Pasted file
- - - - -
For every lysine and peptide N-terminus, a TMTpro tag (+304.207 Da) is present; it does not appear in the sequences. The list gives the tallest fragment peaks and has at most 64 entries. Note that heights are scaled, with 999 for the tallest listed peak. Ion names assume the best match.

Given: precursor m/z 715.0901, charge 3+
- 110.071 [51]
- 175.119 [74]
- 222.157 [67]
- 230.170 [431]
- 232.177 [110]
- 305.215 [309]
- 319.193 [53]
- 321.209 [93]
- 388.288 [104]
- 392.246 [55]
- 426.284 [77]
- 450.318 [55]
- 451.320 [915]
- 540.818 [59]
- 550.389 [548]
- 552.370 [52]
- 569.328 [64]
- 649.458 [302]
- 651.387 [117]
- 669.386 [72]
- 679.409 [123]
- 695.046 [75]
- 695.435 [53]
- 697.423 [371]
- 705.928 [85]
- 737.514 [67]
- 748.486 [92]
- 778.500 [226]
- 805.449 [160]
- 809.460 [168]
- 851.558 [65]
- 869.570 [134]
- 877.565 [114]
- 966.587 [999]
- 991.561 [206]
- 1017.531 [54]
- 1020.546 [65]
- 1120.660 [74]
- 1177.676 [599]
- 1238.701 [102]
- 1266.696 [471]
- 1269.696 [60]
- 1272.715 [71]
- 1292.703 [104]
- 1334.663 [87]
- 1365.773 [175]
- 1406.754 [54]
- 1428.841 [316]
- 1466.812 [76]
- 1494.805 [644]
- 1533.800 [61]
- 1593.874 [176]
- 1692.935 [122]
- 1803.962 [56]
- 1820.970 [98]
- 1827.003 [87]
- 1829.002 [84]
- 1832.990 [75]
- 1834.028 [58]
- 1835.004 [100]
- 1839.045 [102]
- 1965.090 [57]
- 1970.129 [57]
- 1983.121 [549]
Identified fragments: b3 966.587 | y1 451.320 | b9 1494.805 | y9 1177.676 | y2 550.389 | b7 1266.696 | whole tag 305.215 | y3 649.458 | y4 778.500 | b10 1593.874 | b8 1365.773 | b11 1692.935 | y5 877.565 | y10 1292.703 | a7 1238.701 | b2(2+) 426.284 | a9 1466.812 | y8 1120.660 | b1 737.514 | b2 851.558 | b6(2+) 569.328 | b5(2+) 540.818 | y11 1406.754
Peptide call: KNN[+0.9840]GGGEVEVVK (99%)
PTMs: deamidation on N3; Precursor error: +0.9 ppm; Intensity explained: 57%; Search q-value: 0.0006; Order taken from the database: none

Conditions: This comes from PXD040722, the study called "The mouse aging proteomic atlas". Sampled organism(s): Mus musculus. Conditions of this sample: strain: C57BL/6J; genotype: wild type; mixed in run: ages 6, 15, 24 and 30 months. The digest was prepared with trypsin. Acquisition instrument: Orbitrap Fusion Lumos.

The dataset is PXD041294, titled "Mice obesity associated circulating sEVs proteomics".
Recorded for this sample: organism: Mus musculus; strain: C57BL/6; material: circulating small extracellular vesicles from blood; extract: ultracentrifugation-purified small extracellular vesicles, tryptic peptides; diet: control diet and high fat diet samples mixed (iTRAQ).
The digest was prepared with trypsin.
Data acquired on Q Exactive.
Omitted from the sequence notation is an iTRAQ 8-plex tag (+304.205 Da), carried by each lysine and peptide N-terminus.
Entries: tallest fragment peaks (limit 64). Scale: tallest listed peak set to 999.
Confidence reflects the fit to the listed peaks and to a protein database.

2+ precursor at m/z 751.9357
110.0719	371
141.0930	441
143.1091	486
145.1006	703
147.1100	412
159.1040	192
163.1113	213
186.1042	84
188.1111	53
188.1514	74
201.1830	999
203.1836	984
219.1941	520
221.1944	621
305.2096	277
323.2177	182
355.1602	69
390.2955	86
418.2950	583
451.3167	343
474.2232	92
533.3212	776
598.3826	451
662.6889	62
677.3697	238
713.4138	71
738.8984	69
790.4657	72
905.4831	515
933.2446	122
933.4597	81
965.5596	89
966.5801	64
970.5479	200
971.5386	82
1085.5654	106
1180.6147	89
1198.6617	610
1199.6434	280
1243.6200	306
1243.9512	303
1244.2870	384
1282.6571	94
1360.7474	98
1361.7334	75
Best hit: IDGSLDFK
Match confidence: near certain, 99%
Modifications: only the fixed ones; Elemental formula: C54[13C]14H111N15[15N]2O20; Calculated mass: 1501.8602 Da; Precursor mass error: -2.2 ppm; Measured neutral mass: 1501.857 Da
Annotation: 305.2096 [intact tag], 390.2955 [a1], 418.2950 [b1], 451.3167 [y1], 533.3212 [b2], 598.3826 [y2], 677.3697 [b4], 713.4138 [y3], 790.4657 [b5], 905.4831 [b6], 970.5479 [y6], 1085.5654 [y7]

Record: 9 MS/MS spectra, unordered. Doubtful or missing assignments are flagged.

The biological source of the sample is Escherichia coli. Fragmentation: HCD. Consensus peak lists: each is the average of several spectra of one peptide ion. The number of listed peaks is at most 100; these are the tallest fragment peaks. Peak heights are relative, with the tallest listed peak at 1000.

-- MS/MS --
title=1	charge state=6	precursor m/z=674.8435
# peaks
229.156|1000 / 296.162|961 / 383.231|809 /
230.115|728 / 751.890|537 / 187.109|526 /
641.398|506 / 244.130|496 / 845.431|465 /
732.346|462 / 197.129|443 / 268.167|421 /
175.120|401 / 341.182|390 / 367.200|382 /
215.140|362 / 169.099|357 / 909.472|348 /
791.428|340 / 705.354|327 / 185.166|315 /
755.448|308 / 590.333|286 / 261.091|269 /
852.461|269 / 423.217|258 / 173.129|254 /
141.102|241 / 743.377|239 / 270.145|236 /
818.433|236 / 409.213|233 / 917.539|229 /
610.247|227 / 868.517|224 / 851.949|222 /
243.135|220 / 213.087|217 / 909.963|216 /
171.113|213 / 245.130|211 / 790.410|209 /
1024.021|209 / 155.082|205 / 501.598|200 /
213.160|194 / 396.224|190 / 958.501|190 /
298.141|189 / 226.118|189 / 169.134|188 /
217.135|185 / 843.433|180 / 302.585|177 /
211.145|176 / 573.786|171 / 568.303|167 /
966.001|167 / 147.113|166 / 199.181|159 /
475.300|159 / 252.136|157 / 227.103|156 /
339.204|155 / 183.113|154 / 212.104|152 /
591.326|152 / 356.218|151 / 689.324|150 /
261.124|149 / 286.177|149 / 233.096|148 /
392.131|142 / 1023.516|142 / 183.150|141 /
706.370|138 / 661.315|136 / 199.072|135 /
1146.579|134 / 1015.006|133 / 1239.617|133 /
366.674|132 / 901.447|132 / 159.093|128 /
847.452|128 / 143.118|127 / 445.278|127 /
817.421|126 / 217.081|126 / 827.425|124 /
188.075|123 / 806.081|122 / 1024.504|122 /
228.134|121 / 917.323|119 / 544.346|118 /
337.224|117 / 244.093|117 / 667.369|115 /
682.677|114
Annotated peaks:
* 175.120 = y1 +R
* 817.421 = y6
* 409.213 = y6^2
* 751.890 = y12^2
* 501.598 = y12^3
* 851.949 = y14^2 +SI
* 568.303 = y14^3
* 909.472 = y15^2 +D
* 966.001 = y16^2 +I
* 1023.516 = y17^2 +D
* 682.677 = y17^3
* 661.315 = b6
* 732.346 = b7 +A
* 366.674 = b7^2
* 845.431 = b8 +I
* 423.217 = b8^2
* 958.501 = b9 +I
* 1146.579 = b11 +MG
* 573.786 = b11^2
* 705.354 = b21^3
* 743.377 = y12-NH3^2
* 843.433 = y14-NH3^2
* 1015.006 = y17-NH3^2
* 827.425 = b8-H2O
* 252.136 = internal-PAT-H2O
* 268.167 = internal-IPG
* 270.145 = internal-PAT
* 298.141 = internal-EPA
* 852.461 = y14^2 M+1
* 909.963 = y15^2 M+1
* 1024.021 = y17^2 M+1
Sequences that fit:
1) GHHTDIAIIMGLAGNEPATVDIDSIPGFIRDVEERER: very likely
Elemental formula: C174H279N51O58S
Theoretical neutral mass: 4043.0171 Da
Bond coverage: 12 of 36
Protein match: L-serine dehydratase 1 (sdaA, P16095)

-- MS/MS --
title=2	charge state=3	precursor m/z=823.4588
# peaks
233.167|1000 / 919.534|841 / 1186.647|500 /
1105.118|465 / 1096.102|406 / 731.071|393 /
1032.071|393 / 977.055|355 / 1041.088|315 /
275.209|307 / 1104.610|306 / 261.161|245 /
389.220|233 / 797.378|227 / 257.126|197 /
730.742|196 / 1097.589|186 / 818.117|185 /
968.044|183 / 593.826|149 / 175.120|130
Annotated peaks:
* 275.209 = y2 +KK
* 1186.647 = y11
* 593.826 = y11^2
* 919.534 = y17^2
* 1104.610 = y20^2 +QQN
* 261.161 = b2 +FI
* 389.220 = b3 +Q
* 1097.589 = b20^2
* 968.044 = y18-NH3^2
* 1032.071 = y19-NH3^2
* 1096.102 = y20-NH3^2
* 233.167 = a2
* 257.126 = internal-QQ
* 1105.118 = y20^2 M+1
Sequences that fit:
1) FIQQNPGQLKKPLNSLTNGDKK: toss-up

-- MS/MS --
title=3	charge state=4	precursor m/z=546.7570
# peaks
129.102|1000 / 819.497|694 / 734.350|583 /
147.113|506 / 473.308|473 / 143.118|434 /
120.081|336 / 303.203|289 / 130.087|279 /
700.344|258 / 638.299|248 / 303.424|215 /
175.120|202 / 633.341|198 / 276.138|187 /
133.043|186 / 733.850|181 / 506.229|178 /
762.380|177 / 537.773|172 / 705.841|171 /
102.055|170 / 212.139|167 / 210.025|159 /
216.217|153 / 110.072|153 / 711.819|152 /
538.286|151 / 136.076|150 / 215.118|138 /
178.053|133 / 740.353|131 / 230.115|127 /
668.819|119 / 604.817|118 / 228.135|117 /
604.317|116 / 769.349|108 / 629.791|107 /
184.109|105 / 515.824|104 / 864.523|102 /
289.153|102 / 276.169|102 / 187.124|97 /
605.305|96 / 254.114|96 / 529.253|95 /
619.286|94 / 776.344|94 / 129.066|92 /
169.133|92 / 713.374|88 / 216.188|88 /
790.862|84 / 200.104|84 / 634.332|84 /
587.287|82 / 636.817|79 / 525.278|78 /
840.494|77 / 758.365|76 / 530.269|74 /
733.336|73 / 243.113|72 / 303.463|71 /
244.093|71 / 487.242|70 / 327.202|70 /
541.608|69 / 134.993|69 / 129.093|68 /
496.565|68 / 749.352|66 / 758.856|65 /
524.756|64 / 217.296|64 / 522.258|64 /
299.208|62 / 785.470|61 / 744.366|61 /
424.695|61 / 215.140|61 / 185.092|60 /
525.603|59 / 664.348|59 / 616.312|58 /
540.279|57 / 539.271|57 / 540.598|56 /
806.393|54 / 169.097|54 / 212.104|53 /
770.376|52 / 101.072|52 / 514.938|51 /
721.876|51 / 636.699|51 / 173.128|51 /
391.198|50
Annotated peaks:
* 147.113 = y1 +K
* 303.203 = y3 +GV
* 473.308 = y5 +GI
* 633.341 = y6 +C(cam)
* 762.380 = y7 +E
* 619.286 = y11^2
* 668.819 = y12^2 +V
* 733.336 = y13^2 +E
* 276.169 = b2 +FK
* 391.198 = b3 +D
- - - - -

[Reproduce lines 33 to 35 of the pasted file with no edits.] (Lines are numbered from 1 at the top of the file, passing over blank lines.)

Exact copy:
- 851.558 [65]
- 869.570 [134]
- 877.565 [114]